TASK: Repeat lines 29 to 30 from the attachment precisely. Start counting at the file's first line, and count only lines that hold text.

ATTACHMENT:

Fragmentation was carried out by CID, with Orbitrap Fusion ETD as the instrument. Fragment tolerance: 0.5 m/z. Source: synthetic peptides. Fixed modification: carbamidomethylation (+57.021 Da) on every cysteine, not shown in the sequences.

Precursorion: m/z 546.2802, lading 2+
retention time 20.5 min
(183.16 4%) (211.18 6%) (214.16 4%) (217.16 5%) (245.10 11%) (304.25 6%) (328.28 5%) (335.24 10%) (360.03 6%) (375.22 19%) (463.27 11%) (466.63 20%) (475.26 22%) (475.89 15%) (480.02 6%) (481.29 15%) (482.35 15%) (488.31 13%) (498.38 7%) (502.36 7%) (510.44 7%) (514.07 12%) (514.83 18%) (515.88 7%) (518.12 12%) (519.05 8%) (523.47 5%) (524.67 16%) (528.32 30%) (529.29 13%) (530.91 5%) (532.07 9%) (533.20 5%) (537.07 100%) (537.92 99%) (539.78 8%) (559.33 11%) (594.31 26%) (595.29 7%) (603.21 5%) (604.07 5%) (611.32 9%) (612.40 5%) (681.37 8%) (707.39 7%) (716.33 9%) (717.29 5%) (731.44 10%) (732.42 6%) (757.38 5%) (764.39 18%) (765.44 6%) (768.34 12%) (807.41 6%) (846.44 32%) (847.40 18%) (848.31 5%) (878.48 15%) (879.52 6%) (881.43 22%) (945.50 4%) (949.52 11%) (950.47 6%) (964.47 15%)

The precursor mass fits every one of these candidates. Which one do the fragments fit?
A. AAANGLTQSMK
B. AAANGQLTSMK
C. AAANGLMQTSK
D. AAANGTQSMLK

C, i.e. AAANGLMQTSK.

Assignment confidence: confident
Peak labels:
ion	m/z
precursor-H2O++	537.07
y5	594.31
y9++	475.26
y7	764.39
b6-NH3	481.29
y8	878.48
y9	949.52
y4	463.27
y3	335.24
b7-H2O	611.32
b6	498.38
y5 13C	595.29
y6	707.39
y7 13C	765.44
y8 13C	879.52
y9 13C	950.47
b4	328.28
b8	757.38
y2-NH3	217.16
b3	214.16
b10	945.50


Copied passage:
y9 13C	950.47
b4	328.28